Review of different data by other researchers indicated that a woman who had survived thyroid cancer was 1.18 times more likely to develop breast cancer than controls. Interestingly, this review also indicated the risk went the other way too! A breast cancer patient was 1.55 times more likely to develop thyroid cancer than the general population. (3)

So the answer is not NO. The answer is YES.

If you’ve had thyroid cancer, you and your doctor need to know that you’re at a higher risk for breast cancer and should take steps for monitoring your breast tissue.

Will Continue Next Post

In the next post, I’ll briefly cover other thyroid conditions and what the research indicates regarding breast cancer risk. And of course link it to food and encourage you to stick with whole, real food rich in vegetables and fruits! Both you AND your kids.

Have a wonderful Monday! Remember something that really makes you smile today. Think on it all day. And let that smile out. Share it. The world changes only as people’s hearts change. Your smile and joy can change people’s hearts.

Terri

 

Citations:

(Doing the citations is the biggest headache of my scientifically related posts, but I think citations are monumental to include–and especially helpful when the citation is linked to the piece of information in the article so you don’t have to go searching for which article information came from. When I re-write paragraphs, it messes the citation order ALL up. What a headache. So please, let me know if something doesn’t look right and I need to look at it again. Or if you’re a scientific writer who knows the trick to doing citations more easily, please do share!)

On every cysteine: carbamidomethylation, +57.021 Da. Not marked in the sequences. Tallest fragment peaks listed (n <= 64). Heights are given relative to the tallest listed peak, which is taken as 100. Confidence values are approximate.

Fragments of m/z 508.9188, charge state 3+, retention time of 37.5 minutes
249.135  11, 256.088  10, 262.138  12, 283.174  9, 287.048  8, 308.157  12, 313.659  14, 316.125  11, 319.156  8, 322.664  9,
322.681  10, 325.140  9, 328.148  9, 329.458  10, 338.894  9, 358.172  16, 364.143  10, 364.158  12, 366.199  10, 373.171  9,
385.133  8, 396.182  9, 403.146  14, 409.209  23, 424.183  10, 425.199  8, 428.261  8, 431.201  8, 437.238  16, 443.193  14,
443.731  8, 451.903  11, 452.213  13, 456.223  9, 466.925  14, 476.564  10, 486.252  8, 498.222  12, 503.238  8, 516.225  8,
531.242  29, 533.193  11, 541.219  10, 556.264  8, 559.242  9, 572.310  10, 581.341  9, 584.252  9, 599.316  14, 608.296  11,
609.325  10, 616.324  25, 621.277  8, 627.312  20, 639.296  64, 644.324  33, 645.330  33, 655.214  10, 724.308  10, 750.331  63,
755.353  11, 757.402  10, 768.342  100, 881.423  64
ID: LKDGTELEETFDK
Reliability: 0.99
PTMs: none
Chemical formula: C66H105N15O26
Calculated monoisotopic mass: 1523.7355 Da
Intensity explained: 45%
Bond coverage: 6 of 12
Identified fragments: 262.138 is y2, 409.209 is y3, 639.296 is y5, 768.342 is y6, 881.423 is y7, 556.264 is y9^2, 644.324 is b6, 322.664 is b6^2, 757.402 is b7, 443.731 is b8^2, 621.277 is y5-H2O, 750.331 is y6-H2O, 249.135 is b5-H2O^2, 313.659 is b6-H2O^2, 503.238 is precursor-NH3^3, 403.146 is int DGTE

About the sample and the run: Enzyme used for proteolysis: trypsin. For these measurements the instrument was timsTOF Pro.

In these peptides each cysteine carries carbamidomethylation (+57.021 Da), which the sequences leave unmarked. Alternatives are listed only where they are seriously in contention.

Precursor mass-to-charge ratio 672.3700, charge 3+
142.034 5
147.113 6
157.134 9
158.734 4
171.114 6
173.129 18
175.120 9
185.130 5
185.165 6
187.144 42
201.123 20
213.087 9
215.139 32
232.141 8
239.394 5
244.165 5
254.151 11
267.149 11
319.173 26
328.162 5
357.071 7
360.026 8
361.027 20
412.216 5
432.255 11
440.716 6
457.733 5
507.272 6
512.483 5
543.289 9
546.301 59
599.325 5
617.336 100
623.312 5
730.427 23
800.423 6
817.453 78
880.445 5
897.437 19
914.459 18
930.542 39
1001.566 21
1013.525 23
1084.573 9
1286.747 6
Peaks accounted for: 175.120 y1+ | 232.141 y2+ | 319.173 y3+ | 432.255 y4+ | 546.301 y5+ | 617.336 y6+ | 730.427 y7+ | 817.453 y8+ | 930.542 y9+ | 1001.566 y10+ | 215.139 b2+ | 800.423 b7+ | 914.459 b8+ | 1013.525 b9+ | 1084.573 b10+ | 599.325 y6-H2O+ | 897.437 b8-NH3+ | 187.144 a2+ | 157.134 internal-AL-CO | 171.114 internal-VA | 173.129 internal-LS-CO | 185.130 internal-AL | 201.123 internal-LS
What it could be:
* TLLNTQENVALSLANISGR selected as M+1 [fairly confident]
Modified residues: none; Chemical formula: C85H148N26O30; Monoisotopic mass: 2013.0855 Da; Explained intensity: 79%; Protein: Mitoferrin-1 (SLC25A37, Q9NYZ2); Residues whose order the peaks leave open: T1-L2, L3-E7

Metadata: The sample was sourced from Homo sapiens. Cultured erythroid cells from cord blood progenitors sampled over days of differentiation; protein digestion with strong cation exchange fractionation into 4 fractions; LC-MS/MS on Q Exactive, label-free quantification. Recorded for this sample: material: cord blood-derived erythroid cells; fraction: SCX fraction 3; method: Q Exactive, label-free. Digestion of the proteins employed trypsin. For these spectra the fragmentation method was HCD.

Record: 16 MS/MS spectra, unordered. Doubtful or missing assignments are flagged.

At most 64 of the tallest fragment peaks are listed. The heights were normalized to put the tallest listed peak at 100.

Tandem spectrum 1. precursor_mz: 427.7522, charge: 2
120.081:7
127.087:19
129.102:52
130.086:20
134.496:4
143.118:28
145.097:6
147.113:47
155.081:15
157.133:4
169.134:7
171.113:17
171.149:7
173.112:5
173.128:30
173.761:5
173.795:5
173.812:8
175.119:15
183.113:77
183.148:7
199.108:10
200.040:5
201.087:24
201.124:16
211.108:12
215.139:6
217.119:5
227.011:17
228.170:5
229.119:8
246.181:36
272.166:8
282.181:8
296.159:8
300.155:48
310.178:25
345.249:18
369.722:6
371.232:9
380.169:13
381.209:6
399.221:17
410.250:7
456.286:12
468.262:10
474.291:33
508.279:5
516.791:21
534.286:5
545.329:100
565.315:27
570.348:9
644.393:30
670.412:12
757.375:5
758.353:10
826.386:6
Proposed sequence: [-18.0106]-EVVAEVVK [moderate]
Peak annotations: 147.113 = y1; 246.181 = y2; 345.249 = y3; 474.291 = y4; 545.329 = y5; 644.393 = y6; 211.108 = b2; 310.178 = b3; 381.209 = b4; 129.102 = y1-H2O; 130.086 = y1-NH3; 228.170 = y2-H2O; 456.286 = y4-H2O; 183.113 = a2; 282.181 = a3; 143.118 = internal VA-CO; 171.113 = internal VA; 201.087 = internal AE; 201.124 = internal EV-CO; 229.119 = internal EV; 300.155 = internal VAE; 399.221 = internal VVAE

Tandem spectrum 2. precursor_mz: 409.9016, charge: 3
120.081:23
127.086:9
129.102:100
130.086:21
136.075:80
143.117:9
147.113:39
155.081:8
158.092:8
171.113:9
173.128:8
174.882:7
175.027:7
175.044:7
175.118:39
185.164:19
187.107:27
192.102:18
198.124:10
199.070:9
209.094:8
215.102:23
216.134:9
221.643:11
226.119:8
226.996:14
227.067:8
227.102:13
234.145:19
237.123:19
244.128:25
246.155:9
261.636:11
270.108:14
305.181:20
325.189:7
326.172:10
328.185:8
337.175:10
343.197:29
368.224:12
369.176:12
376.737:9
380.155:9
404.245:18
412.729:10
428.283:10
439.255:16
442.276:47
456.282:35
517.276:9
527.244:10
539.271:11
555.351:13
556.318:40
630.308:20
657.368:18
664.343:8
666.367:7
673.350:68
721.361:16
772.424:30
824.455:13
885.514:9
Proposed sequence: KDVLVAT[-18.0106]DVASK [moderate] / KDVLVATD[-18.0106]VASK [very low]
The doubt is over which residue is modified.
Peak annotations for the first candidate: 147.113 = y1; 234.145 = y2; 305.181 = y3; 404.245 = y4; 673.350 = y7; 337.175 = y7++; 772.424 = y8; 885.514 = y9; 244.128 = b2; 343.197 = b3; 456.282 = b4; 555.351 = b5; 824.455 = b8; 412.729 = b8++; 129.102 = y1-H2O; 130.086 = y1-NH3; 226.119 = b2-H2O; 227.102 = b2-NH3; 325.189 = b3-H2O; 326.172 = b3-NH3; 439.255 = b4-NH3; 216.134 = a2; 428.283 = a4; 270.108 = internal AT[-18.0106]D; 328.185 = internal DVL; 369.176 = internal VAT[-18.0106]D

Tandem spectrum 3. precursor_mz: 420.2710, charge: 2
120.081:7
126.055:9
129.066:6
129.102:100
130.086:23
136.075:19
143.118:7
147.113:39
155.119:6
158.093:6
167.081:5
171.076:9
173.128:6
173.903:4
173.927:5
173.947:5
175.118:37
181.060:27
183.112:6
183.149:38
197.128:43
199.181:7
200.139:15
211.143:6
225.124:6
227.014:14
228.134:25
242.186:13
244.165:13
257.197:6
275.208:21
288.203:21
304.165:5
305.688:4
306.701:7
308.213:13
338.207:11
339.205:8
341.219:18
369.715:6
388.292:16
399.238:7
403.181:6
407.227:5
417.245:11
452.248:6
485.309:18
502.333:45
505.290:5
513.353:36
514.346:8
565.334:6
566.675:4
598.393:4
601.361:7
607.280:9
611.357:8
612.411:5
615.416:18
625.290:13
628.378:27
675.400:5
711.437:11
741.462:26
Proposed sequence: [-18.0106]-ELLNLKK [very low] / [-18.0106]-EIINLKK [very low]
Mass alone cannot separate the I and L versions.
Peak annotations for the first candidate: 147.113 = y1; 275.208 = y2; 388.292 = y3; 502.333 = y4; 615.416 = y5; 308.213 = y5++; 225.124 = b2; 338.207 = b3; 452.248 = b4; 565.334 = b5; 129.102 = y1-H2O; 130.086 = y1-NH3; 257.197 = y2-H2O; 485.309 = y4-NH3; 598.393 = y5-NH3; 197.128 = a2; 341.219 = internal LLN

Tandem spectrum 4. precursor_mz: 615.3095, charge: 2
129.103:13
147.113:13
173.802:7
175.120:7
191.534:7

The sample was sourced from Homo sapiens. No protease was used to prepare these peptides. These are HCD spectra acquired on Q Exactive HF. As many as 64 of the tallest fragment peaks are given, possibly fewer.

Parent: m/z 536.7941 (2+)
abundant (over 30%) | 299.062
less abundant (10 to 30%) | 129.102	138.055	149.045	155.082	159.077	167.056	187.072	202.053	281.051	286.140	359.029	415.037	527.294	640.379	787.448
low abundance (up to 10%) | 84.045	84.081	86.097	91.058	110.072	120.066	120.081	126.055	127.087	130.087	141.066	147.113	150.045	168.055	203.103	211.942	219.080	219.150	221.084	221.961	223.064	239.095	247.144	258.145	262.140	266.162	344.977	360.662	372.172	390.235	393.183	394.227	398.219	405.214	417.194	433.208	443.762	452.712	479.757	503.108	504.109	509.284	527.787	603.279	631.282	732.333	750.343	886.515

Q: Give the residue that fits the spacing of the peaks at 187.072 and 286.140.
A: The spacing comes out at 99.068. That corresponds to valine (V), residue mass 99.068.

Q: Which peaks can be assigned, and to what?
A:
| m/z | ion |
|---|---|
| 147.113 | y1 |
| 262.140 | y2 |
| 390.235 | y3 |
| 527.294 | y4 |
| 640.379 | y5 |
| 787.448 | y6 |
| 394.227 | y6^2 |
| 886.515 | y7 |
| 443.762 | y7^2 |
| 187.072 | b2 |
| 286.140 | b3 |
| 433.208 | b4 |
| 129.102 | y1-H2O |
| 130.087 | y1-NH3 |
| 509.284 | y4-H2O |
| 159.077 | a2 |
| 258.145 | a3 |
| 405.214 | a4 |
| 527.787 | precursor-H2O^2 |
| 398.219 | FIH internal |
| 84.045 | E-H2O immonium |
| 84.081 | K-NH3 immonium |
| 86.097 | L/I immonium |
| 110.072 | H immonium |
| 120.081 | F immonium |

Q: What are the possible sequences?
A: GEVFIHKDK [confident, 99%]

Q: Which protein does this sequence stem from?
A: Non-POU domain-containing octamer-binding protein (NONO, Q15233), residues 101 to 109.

1. Johnson RH,  Chien FL, Bleyer A. Incidence of Breast Cancer With Distant Involvement Among Women in the United States, 1976 to 2009. JAMA. 2013;309(8):800-805; doi:10.1001/jama.2013.776. http://jama.jamanetwork.com/article.aspx?articleid=165625

2. Thyroid-Cancer Survivors at Higher Risk of Breast Cancer. Medscape Web Site. http://www.medscape.com/viewarticle/845605. Published June 1, 2015.

3. Nielson SM et al. The Breast-Thyroid Connection Link: A Systemic Review and Meta-Analysis. Cancer Epidemiol Biomarkers Prev. February 2016 25; 231. doi: 10.1158/1055-9965.EPI-15-0833. http://cebp.aacrjournals.org/content/25/2/231.abstract

9 thoughts on “Your Thyroid Problem and Your Breast Cancer Risk

  1. Bob Niland

    re: …thyroid condition patients are at higher risk for breast cancer…

    They’re at higher risk for lots of things (like CVD), and everyone needs to assume that they are hypothyroid, until proven otherwise (and probably not by their current physician).

    I may be jumping the gun on your follow-up article, but our malfunctioning milieu is:

    ☤ Iodine deficiency is rampant, and actually got worse when low-salt mania arose a few decades ago (not that iodized salt was an ideal way to get it, but even that support is now deminimus).